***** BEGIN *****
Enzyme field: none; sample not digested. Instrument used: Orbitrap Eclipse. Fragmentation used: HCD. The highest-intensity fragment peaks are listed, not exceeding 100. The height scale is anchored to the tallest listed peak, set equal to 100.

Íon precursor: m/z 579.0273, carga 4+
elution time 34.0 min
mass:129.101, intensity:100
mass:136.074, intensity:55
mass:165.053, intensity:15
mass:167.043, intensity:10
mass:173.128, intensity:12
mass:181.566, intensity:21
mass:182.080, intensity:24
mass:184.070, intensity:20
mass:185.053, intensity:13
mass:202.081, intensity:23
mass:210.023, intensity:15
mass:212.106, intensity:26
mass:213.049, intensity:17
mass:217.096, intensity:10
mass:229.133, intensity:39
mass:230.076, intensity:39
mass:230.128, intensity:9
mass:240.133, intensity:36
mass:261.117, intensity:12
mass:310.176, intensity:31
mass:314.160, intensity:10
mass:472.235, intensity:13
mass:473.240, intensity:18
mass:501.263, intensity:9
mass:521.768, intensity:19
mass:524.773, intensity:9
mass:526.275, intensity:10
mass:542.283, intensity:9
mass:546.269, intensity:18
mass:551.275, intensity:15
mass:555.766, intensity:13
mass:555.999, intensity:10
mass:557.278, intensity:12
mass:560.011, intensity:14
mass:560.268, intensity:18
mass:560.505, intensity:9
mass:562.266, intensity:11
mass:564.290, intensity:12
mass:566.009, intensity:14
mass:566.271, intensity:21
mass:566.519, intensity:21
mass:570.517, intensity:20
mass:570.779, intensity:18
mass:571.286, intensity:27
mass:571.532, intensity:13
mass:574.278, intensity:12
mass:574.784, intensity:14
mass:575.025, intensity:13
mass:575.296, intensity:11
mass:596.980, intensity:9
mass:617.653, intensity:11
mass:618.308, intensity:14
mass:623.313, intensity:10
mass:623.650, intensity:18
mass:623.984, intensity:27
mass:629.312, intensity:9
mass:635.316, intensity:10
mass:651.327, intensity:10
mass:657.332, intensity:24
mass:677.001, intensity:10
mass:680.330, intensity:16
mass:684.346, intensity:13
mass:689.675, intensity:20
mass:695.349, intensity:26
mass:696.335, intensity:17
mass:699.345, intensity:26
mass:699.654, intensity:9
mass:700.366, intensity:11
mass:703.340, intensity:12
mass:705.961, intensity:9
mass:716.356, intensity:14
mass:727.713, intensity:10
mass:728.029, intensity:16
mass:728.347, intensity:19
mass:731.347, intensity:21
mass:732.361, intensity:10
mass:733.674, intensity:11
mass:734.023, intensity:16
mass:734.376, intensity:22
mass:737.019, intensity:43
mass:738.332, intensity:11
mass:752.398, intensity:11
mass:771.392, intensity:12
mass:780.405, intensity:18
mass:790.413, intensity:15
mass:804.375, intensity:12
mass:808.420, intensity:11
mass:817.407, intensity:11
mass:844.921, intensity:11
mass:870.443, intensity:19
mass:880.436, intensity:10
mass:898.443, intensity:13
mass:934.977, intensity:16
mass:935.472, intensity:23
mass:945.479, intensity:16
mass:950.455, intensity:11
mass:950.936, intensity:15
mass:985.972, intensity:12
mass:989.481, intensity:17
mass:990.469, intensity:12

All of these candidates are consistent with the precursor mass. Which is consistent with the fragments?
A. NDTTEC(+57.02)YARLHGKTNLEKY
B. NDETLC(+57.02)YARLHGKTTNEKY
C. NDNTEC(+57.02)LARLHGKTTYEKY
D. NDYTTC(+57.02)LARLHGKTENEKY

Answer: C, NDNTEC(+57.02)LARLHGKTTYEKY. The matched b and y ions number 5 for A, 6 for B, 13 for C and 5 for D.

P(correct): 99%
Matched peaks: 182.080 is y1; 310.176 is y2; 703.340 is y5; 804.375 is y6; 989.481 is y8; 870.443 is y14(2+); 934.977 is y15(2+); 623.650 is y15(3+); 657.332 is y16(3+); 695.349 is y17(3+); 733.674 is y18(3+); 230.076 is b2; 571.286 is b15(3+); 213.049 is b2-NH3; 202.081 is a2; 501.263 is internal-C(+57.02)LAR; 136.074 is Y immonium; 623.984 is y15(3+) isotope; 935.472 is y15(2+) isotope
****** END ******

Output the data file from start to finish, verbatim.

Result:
Enzyme field: none; sample not digested. Instrument used: Orbitrap Eclipse. Fragmentation used: HCD. The highest-intensity fragment peaks are listed, not exceeding 100. The height scale is anchored to the tallest listed peak, set equal to 100.

Íon precursor: m/z 579.0273, carga 4+
elution time 34.0 min
mass:129.101, intensity:100
mass:136.074, intensity:55
mass:165.053, intensity:15
mass:167.043, intensity:10
mass:173.128, intensity:12
mass:181.566, intensity:21
mass:182.080, intensity:24
mass:184.070, intensity:20
mass:185.053, intensity:13
mass:202.081, intensity:23
mass:210.023, intensity:15
mass:212.106, intensity:26
mass:213.049, intensity:17
mass:217.096, intensity:10
mass:229.133, intensity:39
mass:230.076, intensity:39
mass:230.128, intensity:9
mass:240.133, intensity:36
mass:261.117, intensity:12
mass:310.176, intensity:31
mass:314.160, intensity:10
mass:472.235, intensity:13
mass:473.240, intensity:18
mass:501.263, intensity:9
mass:521.768, intensity:19
mass:524.773, intensity:9
mass:526.275, intensity:10
mass:542.283, intensity:9
mass:546.269, intensity:18
mass:551.275, intensity:15
mass:555.766, intensity:13
mass:555.999, intensity:10
mass:557.278, intensity:12
mass:560.011, intensity:14
mass:560.268, intensity:18
mass:560.505, intensity:9
mass:562.266, intensity:11
mass:564.290, intensity:12
mass:566.009, intensity:14
mass:566.271, intensity:21
mass:566.519, intensity:21
mass:570.517, intensity:20
mass:570.779, intensity:18
mass:571.286, intensity:27
mass:571.532, intensity:13
mass:574.278, intensity:12
mass:574.784, intensity:14
mass:575.025, intensity:13
mass:575.296, intensity:11
mass:596.980, intensity:9
mass:617.653, intensity:11
mass:618.308, intensity:14
mass:623.313, intensity:10
mass:623.650, intensity:18
mass:623.984, intensity:27
mass:629.312, intensity:9
mass:635.316, intensity:10
mass:651.327, intensity:10
mass:657.332, intensity:24
mass:677.001, intensity:10
mass:680.330, intensity:16
mass:684.346, intensity:13
mass:689.675, intensity:20
mass:695.349, intensity:26
mass:696.335, intensity:17
mass:699.345, intensity:26
mass:699.654, intensity:9
mass:700.366, intensity:11
mass:703.340, intensity:12
mass:705.961, intensity:9
mass:716.356, intensity:14
mass:727.713, intensity:10
mass:728.029, intensity:16
mass:728.347, intensity:19
mass:731.347, intensity:21
mass:732.361, intensity:10
mass:733.674, intensity:11
mass:734.023, intensity:16
mass:734.376, intensity:22
mass:737.019, intensity:43
mass:738.332, intensity:11
mass:752.398, intensity:11
mass:771.392, intensity:12
mass:780.405, intensity:18
mass:790.413, intensity:15
mass:804.375, intensity:12
mass:808.420, intensity:11
mass:817.407, intensity:11
mass:844.921, intensity:11
mass:870.443, intensity:19
mass:880.436, intensity:10
mass:898.443, intensity:13
mass:934.977, intensity:16
mass:935.472, intensity:23
mass:945.479, intensity:16
mass:950.455, intensity:11
mass:950.936, intensity:15
mass:985.972, intensity:12
mass:989.481, intensity:17
mass:990.469, intensity:12

All of these candidates are consistent with the precursor mass. Which is consistent with the fragments?
A. NDTTEC(+57.02)YARLHGKTNLEKY
B. NDETLC(+57.02)YARLHGKTTNEKY
C. NDNTEC(+57.02)LARLHGKTTYEKY
D. NDYTTC(+57.02)LARLHGKTENEKY

Answer: C, NDNTEC(+57.02)LARLHGKTTYEKY. The matched b and y ions number 5 for A, 6 for B, 13 for C and 5 for D.

P(correct): 99%
Matched peaks: 182.080 is y1; 310.176 is y2; 703.340 is y5; 804.375 is y6; 989.481 is y8; 870.443 is y14(2+); 934.977 is y15(2+); 623.650 is y15(3+); 657.332 is y16(3+); 695.349 is y17(3+); 733.674 is y18(3+); 230.076 is b2; 571.286 is b15(3+); 213.049 is b2-NH3; 202.081 is a2; 501.263 is internal-C(+57.02)LAR; 136.074 is Y immonium; 623.984 is y15(3+) isotope; 935.472 is y15(2+) isotope